The debate over cyber privacy

Like most things in life, there are two sides to "personalization" on the web. In case you don't realize this, each time you googled for something while you were logged into gmail at the same time, Google kept track of your search. Not just that, it actually tracks which search results and links you click, how long you spent there before hitting the back button to return to the search screen. Google knows what you did each summer. This sounds creepy, right?

However, is this a bad thing, always? The short answer is that "it depends" (spoken like a true consultant!). It depends on what you consider a bad thing. I do admit, though, that being tracked "always" does send a shiver down my spine. If you think you are immune, (or you don't have a gmail account), don't flatter yourself. Unless you log out of Facebook each time you are done browsing, you will see a message on a lot of websites who you haven't "Like"-d yet. Usually, it will say this: "1,337 like this page - be the first of your friends" or it will show five or six of your friends and strongly suggest that you should join the club. What do you expect - Facebook doesn't know which websites you have been browsing?

One thing that tends to come up often when we start talking about internet privacy is, "So what?". Meaning, what exactly can someone do with this information? The answer is a lot of things, the biggest of which is targeted advertising. If you happened to click on a particular pair of shoes on and hit the back button, you might see that same pair of shoes following you around on various websites. The lack of privacy can also mean a lot of other things. For example, some website might know that your teenage daughter is pregnant way before you do simply based on internet browsing history.

On the other hand, it is useful as well. Facebook does this to some extent, for example, by looking at which friends you "Like" or comment upon most, tries to prioritize updates from those friends. It will also show you ads for Nike shoes if you happened to update your status as "I love running". Google can improve your search results if it knows that you are going to look at the more recent news items than older results and could bring them on top. Google adsense is of course the flip side of the story - playing a similar role.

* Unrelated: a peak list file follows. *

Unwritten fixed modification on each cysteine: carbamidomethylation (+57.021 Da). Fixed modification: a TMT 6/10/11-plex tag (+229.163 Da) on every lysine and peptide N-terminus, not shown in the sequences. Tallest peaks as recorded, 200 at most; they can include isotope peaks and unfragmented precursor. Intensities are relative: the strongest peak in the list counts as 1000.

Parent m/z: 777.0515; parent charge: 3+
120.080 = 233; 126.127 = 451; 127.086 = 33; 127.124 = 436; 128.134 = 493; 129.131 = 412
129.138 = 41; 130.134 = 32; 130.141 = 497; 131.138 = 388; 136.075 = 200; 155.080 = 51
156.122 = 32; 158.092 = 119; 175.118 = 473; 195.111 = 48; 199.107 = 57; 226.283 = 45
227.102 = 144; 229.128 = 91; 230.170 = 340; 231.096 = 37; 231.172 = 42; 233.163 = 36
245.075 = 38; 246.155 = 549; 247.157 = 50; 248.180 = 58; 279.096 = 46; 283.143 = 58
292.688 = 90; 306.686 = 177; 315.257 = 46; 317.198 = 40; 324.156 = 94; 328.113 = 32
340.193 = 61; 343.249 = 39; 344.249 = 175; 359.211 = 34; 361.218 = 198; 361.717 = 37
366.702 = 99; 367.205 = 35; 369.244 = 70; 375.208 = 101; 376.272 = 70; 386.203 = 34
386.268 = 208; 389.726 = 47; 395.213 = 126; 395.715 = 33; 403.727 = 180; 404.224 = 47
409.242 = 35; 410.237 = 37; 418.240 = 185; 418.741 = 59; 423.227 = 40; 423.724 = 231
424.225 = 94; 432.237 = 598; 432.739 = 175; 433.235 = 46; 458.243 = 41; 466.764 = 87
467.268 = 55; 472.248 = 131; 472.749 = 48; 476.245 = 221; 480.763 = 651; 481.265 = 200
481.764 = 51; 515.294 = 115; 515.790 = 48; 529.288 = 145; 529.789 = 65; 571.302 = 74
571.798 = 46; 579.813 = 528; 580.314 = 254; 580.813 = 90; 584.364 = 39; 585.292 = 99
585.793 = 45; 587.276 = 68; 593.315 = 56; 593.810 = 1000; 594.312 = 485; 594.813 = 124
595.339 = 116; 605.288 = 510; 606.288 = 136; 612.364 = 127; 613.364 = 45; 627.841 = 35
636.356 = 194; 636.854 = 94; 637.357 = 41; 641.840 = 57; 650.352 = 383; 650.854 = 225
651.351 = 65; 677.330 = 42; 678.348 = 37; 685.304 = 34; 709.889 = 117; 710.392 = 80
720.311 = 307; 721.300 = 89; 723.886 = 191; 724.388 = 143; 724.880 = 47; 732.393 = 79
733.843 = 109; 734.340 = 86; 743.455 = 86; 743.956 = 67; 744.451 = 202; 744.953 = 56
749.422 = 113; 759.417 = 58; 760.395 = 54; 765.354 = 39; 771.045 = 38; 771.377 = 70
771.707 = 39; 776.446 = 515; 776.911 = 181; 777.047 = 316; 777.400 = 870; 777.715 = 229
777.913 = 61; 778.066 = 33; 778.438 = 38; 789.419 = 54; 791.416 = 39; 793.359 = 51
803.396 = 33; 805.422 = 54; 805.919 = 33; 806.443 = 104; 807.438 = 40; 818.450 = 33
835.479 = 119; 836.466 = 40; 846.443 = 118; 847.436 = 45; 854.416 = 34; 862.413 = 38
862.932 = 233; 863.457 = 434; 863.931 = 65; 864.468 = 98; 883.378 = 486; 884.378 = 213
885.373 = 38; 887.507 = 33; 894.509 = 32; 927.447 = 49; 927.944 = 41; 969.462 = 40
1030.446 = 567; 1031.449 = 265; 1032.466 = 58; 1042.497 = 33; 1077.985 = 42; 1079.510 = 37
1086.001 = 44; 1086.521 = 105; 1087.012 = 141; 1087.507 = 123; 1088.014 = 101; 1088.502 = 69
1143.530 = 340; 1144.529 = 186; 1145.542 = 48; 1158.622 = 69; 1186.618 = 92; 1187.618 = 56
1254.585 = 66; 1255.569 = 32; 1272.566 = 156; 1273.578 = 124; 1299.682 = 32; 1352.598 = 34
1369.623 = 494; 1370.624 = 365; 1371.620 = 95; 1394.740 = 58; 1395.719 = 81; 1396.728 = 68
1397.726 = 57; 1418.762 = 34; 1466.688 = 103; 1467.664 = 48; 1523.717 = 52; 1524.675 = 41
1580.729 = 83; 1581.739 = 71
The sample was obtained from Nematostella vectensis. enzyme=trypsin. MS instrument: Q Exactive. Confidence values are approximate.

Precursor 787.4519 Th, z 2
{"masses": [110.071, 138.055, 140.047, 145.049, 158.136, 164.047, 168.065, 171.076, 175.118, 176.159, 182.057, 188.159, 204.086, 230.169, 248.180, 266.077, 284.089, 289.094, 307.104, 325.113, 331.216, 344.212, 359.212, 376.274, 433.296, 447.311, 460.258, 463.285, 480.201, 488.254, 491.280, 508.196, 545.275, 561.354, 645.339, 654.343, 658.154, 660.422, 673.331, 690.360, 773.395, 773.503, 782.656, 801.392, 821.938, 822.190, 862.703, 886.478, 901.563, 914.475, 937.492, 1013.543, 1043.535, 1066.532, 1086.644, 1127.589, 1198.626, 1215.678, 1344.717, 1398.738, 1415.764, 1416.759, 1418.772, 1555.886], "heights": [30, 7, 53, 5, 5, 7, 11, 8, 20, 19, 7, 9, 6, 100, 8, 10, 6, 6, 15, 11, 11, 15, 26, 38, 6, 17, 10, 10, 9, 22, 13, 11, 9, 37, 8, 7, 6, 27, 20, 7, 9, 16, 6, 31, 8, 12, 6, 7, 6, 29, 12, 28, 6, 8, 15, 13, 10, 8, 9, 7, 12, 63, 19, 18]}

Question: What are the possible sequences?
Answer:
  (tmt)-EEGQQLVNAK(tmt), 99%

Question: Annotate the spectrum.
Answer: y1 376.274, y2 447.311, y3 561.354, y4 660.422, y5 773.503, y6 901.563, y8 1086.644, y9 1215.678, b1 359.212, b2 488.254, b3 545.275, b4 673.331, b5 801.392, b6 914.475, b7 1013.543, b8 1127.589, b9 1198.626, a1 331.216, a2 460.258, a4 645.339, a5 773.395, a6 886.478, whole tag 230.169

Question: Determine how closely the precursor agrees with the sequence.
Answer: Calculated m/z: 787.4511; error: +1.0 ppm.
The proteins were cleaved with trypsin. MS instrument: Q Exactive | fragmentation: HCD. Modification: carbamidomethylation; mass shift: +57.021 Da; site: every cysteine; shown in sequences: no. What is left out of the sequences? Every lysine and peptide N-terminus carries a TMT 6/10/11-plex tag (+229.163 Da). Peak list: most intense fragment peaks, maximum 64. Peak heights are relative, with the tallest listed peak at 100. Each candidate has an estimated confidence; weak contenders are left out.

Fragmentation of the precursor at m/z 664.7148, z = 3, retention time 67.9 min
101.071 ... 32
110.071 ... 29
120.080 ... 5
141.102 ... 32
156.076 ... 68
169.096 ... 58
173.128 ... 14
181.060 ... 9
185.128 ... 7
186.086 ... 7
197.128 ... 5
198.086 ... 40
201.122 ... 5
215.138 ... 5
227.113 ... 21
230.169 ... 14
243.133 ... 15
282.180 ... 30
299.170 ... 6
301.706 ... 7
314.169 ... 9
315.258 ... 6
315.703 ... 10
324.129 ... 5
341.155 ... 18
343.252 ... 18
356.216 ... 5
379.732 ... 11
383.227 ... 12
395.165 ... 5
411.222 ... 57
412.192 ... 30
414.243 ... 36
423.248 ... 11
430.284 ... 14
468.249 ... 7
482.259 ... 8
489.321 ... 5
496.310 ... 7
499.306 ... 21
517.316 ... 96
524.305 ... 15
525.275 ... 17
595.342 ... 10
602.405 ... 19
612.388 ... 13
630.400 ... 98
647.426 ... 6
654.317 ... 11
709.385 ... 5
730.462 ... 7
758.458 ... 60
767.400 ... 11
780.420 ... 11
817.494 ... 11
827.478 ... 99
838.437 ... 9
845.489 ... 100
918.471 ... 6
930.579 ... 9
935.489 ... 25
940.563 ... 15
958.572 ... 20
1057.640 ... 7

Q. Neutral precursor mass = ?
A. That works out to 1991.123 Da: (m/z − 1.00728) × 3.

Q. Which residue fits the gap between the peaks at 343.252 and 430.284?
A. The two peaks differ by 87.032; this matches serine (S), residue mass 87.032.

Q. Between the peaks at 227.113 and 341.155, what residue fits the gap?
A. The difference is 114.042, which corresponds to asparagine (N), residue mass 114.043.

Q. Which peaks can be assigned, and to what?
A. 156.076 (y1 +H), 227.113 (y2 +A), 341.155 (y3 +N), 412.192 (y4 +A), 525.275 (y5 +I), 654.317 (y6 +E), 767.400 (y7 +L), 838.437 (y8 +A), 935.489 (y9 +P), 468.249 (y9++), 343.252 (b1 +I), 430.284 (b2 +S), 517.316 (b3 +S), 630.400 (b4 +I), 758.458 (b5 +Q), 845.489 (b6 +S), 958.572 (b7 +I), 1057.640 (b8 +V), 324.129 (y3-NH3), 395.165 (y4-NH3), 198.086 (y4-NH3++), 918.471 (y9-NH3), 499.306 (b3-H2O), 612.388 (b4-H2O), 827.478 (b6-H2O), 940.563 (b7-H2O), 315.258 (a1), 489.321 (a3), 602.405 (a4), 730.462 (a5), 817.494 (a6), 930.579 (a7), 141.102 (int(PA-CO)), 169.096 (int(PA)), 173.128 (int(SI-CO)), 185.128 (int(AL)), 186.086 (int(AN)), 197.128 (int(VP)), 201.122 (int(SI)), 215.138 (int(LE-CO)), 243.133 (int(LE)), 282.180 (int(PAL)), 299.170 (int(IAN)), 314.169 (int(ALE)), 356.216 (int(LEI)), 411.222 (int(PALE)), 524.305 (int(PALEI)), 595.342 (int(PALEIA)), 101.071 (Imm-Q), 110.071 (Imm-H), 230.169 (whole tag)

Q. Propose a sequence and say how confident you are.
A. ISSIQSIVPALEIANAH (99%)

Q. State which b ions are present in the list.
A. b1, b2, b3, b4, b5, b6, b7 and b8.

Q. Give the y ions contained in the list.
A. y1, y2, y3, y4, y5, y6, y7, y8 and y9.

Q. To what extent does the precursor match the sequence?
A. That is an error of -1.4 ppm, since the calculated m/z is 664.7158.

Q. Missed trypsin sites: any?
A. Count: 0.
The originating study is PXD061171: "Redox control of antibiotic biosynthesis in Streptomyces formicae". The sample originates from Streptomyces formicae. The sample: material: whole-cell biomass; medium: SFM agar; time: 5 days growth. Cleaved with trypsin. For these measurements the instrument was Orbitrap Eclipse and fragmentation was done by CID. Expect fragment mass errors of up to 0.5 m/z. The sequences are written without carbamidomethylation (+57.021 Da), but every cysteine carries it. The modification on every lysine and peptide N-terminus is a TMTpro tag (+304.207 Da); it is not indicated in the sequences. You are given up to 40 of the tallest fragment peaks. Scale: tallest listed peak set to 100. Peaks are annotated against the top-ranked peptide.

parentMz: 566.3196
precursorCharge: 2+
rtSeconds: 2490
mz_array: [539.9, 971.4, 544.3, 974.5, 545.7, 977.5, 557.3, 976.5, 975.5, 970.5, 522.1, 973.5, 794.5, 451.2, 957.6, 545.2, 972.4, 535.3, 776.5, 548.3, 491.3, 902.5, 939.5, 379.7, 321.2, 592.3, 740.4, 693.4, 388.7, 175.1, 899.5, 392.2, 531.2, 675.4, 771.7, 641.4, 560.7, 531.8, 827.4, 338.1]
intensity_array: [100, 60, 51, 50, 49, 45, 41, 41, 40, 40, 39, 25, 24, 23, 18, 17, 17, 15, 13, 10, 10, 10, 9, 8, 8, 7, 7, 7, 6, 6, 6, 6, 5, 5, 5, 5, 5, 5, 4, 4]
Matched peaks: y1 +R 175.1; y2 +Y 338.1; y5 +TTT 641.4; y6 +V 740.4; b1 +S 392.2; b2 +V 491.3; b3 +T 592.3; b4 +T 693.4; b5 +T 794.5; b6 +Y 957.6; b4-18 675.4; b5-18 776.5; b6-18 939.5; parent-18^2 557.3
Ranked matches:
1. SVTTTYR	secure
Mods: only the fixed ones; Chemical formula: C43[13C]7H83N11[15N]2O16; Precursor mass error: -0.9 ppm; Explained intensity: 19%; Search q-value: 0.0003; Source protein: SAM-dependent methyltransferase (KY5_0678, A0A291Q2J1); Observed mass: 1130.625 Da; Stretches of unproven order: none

So how much sharing is good enough? And how do you make sure you are sharing only so much? The answer to the first question is relative to each person. For example, if you need to enable your not-so-tech-savvy aunt to find the result she is looking for on the first page of a Google search, it is a good idea to let her remain logged in. It can help you and me as well, if for example your searches are typically related to the medical domain then customized results would be very useful. The answer to the second question is trickier - and there isn't a definitive answer. My recommendation is to remain on the conservative side - people far smarter than you and I have developed algorithms and "computer stuff" that can connect the dots about you in ways you are not even aware of.

Some of the privacy you have to give up anyway, whenever you use "services" such as Facebook or Google. We live in a connected world, where our digital footprint is inevitably and undeniably linked to our offline identities. You cannot fight it; instead you have to let it flow and embrace it. Like most things in life, you are worth far more than you think, and the sooner you realize the potential the better.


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